3 Reasons why Now is the time to write or update your Will.
It’s a boy!
Congratulations to The Duke and Duchess of Cambridge on the birth of their third child, today.
The new Prince is the Queen and the Duke of Edinburgh’s sixth great-grandchild and is fifth in line to the throne.
As the world’s media waits with bated breath to get a glimpse of the new royal baby, we thought we’d share with you 3 key reasons why, if you are starting a family,
NOW is the time to write or update your Will.
Starting a family is a big step, there is already a lot to think about when you are having your first baby, but there are some other important, less obvious, things you should be thinking about which you may not be.
Nobody wants to think about their own death, and certainly not around the happy time of welcoming new life, but it is important to think about how your death would affect your new baby; who would like after your baby if you died? Would your baby’s future be provided for?
If you already have a Will then now is a good time to update it, and if you don’t have one at all then it’s time to start looking and thinking about your estate plan.
Take a look through these 3 key areas that should be considered now that you are a parent:
If you are married, but you don’t have a Will did you know that the first £250,000 of your estate will go to your spouse? Therefore, if your estate is worth less, then your children could get nothing.
If you are living together, but unmarried and you don’t have a Will then your children are the first in line to inherit. The only exception being if a property is held in joint names and then this will pass to the other person in the title deeds.
Single parents need to look at the circumstances of the childs other parent as well, if they have other children from another relationship, or a new spouse then your child may not inherit from the other parent if they die without a Will.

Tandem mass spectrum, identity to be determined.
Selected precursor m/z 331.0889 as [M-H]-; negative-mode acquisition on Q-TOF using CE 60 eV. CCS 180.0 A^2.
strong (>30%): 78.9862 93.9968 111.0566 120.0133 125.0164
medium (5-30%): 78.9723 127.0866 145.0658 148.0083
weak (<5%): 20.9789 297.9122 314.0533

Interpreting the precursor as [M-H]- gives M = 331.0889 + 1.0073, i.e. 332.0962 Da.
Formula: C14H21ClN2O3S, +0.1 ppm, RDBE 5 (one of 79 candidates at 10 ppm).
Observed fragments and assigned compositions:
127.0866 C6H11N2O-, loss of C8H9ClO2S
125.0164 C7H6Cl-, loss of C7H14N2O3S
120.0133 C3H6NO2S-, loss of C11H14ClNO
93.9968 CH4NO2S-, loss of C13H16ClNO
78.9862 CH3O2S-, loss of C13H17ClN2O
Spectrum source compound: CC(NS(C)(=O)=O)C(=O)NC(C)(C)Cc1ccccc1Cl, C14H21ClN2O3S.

As an unmarried single parent any inheritance you have will automatically be passed to your children (with the exception of any jointly owned property as above). However, if down the line you do get married it is important that your Will is updated as your new spouse will take priority for inheriting over your children.
Who will look after your children
If you are a single parent, or if both you and your partner should die, then who would look after your children?
It is easy to assume that a family member, or even multiple family members would step in, but wouldn’t you rather know for sure exactly who is going to look after your children, and that they are in agreement to do so? This could also save your family any potential disagreements on who is going to be guardian, I they are left to decide amongst themselves.
This is a good time also to discuss any wishes you may have for how your children are raised if you are not around to raise them yourself.
Have you left everything to your spouse, or you don’t have a Will as you are happy for everything to go to your spouse, safe in the knowledge that they will have the best interests of your children at heart? What happens if in the future your widowed spouse remarries? Well, if they don’t have a Will then your children could end up with nothing as the law favours the new spouse. Alternatively, they could be included in a new Will but not be looked after as you’d have hoped as circumstances change, your widowed spouse could have more children, as well as re-marrying. One way to ensure your children inherit exactly as you wish could be to look into a Trust.
Any new marriage invalidates a previously existing Will. Your spouse may not realise they are disinheriting their own children in getting married again (sideways dis-inheritance). They may even make Mirror Wills with their new spouse, agreeing to leave everything to each other, then to their children if they both die – not realising that unless they both die at the same time, their surviving spouse will be free to make a new Estate Plan and leave the entire estate where they wish – potentially cutting your children out completely (as was the case with Stuart Herd, read his sad story here)
Eventualities like these can be avoided with a Trust Plan, in place of a simple Will